WARNING: The following contains spoilers for Season 2 of Welcome to Demon School, Iruma-Kun!, now streaming on Crunchyroll.
The charming isekai fantasy series Welcome to Demon School, Iruma-Kun! tells the tale of Iruma Suzuki, a hardworking and humble 14-year-old who finds himself in a new world -- the demonic Netherworld. He is Lord Sullivan's foster grandson and the sole human student at the Babyls school, and Season 2 delivered more of the same in all the right ways.
Season 1 establishes Iruma Suzuki as an unwitting hero who stumbles into one victory after another, and his classmates learn to respect him as a peer despite Iruma's desperate desire to blend into the background. In Season 2, Iruma and his classmates fight greater battles than ever while heroes and villains alike are fleshed out in exciting ways.
Iruma-Kun! Season 2's Strengths
Season 2 of Iruma-Kun! has a few major story arcs, all of which contribute greatly to the anime's main characters and set up even more exciting conflicts for Season 3 in the future. A major development is Iruma's evil side, which is assertive rather than wicked, and this earns the abnormal class a place in the coveted Royal One classroom. Along the way, Iruma and his classmates are challenged to prove their worth in creative ways to the Babyls staff, and they deliver.
Many bloodline abilities are showcased along the way, some of which are also helpful in battle. Later, these bloodline abilities are tested once again as monsters are unleashed in Walter Park, and Iruma's classmates rally as amateur heroes to save the day. Better yet, Naberius Kalego shows his caring side by pushing his students to new heights during this conflict, since he has so much faith in them. Azazel Ameri, in particular, shines as a spectacular action hero.
This new season also deepens some of its characters with all-new challenges, not all of which involve combat or magic. Asmodeus Alice, Iruma's high-strung noble friend, learns a vital lesson about ambition vs. happiness with Sabnock Sabro and the Valac family, and he decides that friendship and everyday happiness are more fulfilling to him than ruthless ambition. He has to focus on the good things he has right now, not the distant possibility of becoming demon king someday. Meanwhile, Azazel Ameri's vulnerable side is explored during her first real date with Iruma, which helps balance her character and gives her something to work on without sabotaging her noble strength or pride in the process.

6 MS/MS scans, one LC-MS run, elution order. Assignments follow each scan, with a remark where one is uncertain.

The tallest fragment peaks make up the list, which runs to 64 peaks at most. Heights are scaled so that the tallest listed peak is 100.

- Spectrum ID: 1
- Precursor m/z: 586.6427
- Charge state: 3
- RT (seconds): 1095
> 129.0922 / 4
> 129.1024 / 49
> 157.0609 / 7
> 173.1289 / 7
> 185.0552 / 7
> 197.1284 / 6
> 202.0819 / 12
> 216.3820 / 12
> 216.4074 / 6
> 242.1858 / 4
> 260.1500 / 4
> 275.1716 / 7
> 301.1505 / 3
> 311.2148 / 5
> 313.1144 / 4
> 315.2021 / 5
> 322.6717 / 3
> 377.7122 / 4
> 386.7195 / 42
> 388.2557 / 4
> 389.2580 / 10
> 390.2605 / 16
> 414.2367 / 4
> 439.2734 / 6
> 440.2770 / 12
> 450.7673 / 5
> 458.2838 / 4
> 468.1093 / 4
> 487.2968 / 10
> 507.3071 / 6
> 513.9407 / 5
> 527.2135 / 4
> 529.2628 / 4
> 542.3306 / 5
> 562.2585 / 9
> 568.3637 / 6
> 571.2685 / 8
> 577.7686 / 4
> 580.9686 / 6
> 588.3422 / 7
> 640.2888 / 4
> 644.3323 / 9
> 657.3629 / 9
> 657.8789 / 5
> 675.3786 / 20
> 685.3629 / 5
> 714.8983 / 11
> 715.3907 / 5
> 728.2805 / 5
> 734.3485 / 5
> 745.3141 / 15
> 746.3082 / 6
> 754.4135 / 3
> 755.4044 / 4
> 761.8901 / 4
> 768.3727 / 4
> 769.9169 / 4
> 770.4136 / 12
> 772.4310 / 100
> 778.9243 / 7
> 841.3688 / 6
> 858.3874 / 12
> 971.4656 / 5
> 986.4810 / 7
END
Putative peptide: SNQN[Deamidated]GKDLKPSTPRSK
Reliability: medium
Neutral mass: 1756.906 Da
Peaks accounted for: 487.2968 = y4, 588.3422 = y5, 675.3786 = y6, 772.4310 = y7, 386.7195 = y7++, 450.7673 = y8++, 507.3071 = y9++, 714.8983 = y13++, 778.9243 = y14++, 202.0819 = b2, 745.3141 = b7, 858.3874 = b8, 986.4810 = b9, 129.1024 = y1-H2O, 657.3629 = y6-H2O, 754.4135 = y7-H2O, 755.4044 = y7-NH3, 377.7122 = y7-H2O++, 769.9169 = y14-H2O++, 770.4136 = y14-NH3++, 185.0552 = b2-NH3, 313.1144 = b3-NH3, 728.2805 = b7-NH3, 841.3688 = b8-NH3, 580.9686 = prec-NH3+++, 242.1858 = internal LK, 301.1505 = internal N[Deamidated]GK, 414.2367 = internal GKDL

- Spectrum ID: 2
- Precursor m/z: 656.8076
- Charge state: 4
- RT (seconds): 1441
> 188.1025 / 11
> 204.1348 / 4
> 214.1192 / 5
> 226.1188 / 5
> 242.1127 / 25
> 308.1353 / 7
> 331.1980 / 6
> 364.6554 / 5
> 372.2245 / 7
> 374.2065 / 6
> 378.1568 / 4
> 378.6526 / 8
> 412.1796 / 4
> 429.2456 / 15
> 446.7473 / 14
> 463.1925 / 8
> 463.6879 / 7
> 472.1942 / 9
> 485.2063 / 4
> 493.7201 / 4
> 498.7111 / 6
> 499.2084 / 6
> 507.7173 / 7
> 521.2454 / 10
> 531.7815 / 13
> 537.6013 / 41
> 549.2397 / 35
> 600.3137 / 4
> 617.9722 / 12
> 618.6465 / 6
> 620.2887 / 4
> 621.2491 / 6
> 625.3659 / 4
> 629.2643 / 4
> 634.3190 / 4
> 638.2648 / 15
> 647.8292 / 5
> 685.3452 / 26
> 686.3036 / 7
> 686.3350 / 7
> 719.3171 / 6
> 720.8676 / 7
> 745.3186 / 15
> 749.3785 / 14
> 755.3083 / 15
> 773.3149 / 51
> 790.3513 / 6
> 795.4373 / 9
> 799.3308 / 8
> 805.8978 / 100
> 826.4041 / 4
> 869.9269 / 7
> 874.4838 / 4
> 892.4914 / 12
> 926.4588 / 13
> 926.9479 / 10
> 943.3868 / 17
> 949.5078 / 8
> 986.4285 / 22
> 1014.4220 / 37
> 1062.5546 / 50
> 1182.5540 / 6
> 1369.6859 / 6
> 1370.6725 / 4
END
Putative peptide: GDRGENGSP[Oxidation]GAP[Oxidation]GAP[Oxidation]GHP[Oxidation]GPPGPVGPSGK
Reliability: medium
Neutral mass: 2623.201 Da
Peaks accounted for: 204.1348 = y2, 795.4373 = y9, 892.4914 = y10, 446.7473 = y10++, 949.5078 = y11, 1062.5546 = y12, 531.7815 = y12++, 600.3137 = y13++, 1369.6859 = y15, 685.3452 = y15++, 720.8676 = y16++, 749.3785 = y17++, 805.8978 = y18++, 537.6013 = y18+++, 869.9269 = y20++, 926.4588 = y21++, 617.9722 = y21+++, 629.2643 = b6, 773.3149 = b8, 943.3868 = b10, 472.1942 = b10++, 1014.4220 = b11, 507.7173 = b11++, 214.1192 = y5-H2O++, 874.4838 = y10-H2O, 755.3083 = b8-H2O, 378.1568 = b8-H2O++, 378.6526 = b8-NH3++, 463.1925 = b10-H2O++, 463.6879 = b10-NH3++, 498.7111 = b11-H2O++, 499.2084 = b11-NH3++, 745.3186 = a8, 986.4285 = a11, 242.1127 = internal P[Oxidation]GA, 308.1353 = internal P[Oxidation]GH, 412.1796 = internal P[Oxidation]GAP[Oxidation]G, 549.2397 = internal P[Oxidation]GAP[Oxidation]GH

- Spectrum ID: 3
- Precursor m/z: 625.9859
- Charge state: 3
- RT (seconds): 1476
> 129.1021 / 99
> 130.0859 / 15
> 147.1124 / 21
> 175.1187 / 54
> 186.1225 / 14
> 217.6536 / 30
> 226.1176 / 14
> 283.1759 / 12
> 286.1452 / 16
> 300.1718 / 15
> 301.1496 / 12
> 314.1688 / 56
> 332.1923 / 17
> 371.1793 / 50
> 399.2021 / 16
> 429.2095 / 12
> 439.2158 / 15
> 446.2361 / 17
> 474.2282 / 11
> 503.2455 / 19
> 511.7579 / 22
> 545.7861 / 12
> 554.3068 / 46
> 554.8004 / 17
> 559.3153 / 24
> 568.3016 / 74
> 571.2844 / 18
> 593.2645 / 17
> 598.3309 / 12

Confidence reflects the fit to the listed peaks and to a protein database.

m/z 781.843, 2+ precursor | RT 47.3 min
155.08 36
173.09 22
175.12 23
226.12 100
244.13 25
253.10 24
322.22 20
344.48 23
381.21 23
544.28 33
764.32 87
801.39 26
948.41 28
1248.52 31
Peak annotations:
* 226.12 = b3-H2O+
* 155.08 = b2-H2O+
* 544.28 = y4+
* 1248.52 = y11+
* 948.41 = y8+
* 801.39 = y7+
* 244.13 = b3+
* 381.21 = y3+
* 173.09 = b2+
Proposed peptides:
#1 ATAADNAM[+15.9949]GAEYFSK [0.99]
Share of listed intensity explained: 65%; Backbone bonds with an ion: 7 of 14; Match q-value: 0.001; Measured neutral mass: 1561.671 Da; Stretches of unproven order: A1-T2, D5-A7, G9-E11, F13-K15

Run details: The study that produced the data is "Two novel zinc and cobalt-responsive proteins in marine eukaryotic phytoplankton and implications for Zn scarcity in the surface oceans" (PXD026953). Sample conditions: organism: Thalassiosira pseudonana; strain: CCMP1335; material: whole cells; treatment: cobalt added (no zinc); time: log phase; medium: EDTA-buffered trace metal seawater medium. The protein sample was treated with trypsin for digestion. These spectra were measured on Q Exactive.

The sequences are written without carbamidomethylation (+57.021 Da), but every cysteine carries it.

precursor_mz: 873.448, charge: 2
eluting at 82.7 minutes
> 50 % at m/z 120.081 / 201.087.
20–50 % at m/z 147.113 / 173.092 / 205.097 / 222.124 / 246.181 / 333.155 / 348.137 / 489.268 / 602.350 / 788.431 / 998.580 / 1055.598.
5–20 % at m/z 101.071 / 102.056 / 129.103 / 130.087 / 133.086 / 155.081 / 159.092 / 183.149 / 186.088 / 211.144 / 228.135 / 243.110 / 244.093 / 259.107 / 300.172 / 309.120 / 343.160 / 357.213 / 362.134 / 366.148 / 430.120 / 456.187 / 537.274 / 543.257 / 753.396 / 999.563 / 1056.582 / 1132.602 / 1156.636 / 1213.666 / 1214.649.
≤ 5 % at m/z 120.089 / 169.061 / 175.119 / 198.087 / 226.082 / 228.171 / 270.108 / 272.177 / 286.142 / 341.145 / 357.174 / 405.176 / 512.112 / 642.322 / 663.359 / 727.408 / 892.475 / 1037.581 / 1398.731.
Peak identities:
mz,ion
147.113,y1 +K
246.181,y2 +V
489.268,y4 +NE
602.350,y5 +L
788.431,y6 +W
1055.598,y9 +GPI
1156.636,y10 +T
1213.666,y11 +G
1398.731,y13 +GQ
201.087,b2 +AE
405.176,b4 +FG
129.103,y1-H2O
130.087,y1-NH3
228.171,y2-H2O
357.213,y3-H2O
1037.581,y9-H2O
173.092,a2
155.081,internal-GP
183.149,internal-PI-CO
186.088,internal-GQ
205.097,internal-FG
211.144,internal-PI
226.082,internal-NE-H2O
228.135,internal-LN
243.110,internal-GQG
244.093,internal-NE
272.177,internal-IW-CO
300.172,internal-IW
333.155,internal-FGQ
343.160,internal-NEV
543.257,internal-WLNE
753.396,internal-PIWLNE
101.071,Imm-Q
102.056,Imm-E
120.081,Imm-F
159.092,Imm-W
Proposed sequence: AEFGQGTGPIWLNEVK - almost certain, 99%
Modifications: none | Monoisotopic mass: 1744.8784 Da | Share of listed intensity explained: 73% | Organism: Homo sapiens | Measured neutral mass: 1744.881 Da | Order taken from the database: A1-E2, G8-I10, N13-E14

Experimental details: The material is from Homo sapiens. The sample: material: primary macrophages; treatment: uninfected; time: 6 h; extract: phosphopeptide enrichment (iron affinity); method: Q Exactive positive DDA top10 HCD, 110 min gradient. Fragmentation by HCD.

This season has a strong finish, with some unresolved plot threads and brand-new conflicts to keep the tension high as the season wraps up. Iruma and his friends have come so far, but Kiriwo and his boss Baal will surely strike again, and Kalego challenges his students to reach Rank 4 before their second year -- a daunting challenge for any Babyls student.
Kalego acknowledges that his delinquent students have indeed earned the Royal One classroom -- now they must prove themselves once again, and reach new heights or lose it all. Those are classic stakes for an action shonen series like Iruma-Kun!. Finally, this season teases an even stronger possibility that Iruma will one day become the demon king -- a tantalizing question that may be finally answered in Season 3.
Iruma-Kun! Season 2's Weakness
Season 2 of Iruma-Kun! has few glaring problems, though it is selective about its efforts to deepen the characters and explore their backstories. While characters such as Azazel Ameri are richly defined and rounded out, others remain defined by only one or two basic traits, with their backstories still totally unknown.
For instance, Season 2 makes a token effort to deepen the thief-like student Jazz and explores the Valac family a bit more, but otherwise, most Iruma-Kun! side characters are superficial, including Asmodeus Alice. Aside from his lesson about happiness vs. humility, he remains largely static, and after two whole seasons, very little is known about his backstory and worldview. He is defined too much by his loyalty to Iruma.
Moreover, although Season 2 introduces many new characters, such as Baram the teacher and Romiere's father, Roosevelt, the narrative has too little time to explore them in much detail, and the same is true of some token villains such as Shiida and the other Six Fingers members. These villains appear, do next to nothing, and then vanish when Kiriwo retreats. This is underwhelming, to say the least, but there's a slight hope of Season 3 expanding upon these characters. For now, Season 2 has a few too many for its own good.